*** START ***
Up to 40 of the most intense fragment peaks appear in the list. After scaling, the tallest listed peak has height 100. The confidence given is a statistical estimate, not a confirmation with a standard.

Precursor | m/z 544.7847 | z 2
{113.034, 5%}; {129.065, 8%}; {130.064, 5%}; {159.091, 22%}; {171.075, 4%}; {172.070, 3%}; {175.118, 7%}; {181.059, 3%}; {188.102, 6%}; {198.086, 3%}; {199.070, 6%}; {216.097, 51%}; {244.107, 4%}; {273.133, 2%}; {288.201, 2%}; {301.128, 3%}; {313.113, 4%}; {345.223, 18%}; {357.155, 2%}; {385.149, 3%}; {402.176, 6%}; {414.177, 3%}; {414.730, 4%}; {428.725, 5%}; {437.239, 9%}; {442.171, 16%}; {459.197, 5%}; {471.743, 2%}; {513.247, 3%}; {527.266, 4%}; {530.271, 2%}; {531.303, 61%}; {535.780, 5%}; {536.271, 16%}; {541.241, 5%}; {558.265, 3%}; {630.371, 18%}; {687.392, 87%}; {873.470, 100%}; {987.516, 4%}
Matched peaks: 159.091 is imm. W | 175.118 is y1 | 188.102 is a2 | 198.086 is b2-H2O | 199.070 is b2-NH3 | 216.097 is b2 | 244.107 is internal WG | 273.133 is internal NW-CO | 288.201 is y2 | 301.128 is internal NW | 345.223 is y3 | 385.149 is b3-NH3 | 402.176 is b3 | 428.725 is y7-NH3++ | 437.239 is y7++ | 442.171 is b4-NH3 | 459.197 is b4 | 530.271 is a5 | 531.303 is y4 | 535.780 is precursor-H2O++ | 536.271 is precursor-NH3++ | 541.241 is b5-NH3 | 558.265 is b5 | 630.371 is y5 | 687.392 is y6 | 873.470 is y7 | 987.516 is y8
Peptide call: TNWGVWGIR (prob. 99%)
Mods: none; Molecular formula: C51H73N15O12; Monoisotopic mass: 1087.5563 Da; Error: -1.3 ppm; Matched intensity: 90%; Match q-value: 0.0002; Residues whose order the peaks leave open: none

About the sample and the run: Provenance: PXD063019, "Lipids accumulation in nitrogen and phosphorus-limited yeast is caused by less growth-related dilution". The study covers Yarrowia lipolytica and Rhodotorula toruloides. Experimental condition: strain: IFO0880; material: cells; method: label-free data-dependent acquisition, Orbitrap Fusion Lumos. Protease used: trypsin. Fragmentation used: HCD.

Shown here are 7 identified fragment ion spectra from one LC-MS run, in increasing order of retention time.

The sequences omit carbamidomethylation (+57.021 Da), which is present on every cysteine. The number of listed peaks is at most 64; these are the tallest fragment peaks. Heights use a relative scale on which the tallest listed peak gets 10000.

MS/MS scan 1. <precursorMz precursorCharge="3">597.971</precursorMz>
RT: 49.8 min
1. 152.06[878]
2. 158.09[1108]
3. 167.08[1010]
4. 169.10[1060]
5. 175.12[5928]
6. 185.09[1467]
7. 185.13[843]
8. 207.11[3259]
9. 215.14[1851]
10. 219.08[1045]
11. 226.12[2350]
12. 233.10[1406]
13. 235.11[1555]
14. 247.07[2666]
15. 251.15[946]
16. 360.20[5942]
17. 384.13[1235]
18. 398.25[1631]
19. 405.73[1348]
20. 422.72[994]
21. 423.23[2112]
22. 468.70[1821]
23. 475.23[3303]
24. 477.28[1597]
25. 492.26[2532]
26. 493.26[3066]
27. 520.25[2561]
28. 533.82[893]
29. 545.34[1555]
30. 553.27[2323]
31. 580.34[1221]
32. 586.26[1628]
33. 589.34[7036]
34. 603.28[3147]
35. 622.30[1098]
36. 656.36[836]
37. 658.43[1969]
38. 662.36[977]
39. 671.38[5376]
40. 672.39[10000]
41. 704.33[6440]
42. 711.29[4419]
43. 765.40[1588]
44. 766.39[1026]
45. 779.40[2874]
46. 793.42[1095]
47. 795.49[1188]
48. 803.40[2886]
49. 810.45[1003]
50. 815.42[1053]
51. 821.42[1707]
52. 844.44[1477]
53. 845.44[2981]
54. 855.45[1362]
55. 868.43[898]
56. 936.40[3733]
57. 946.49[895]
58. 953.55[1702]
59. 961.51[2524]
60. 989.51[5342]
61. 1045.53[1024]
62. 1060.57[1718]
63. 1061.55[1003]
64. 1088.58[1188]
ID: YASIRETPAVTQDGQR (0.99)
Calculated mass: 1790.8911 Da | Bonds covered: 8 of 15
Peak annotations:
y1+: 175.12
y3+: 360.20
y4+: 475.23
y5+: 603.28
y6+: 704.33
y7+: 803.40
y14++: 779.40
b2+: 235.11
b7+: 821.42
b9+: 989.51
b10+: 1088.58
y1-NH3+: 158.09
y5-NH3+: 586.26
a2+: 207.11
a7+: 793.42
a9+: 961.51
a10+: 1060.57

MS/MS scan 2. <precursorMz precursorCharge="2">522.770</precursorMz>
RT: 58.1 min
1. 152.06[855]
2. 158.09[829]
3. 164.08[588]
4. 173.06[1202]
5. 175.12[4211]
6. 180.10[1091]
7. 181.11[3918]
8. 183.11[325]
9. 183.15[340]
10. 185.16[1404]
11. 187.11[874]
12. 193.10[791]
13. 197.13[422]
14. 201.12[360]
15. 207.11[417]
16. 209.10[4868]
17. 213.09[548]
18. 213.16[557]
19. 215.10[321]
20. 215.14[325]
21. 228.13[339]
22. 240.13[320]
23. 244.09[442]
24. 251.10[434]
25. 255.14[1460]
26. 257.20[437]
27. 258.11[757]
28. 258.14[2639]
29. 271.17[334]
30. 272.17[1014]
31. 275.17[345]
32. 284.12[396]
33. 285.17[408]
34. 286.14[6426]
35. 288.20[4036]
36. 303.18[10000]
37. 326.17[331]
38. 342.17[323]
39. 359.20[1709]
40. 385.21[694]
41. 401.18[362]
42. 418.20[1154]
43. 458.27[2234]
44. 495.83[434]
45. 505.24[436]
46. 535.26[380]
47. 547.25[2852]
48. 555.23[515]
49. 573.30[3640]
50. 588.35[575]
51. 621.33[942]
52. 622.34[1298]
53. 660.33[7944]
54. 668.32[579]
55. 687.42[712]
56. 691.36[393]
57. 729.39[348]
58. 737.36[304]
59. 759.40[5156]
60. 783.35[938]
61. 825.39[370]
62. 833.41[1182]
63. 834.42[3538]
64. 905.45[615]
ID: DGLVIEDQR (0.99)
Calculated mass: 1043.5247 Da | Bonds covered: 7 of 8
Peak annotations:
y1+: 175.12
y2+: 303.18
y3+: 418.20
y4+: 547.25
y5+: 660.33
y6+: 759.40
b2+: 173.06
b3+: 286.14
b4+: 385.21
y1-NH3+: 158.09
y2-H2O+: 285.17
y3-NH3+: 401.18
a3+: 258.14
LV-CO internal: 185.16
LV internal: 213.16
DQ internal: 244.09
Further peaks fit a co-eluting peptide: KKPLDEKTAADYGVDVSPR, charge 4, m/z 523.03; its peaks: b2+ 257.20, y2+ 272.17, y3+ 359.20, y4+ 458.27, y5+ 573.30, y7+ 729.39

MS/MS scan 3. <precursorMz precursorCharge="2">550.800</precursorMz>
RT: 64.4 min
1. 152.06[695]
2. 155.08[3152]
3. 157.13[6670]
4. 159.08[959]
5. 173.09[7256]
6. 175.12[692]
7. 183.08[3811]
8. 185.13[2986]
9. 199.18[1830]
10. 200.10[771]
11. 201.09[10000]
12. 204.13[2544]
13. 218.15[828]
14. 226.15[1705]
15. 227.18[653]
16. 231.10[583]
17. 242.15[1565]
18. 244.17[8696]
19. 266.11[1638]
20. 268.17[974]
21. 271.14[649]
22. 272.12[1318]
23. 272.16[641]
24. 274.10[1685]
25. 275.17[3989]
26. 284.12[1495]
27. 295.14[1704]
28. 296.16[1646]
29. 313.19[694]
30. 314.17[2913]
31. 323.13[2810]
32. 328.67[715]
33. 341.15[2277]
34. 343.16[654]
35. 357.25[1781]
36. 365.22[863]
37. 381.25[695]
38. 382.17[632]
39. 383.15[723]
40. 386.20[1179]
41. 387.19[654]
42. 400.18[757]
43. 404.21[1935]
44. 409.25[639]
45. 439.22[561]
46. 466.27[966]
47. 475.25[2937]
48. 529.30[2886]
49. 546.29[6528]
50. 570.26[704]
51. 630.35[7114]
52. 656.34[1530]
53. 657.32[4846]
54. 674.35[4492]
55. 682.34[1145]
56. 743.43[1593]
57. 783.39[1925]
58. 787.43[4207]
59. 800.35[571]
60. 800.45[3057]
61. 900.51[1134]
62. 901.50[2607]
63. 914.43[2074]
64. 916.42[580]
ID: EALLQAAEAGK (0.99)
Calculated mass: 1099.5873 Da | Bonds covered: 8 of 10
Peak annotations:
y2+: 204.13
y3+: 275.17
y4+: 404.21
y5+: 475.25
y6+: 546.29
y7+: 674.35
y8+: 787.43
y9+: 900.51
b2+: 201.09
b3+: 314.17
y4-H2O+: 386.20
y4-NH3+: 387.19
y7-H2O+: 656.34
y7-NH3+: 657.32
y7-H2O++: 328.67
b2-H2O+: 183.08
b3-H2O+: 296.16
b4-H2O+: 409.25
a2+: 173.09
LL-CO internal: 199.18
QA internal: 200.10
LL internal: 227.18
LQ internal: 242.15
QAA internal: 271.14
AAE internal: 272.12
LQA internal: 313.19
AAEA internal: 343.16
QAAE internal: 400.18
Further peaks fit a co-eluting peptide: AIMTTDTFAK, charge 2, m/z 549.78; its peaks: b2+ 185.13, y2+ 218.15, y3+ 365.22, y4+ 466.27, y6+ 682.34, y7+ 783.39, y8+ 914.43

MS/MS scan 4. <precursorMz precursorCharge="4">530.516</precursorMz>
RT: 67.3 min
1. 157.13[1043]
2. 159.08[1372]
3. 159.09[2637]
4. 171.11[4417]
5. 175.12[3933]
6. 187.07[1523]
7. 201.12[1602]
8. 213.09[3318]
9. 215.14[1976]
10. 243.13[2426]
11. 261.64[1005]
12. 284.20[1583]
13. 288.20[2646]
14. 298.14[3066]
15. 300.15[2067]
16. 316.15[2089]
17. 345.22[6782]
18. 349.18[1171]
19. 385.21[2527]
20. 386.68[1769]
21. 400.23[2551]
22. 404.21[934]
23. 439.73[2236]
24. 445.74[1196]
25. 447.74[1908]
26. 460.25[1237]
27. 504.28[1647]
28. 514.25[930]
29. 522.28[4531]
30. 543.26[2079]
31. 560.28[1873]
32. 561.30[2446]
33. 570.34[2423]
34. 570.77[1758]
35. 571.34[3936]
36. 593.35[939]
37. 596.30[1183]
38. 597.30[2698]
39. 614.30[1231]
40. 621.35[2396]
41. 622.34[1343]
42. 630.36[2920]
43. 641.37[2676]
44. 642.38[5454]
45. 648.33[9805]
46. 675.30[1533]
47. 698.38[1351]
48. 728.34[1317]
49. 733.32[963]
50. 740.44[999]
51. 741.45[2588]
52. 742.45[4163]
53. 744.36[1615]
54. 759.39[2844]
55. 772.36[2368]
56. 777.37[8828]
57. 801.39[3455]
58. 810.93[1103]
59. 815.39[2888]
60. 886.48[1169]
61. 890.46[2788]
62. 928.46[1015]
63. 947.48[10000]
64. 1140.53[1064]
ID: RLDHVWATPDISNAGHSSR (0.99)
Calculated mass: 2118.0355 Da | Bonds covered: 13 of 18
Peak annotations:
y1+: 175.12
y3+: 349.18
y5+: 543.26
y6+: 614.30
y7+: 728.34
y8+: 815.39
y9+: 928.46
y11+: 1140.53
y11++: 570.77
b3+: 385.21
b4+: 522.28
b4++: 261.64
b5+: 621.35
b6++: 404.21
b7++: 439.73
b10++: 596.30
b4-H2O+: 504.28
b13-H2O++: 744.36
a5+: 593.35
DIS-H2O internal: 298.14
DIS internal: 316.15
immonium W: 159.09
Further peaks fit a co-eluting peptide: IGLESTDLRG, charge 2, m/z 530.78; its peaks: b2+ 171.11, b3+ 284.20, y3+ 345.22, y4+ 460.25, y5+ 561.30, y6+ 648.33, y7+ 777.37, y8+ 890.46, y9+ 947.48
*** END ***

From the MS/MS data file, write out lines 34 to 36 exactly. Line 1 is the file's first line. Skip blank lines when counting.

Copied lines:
23. 475.23[3303]
24. 477.28[1597]
25. 492.26[2532]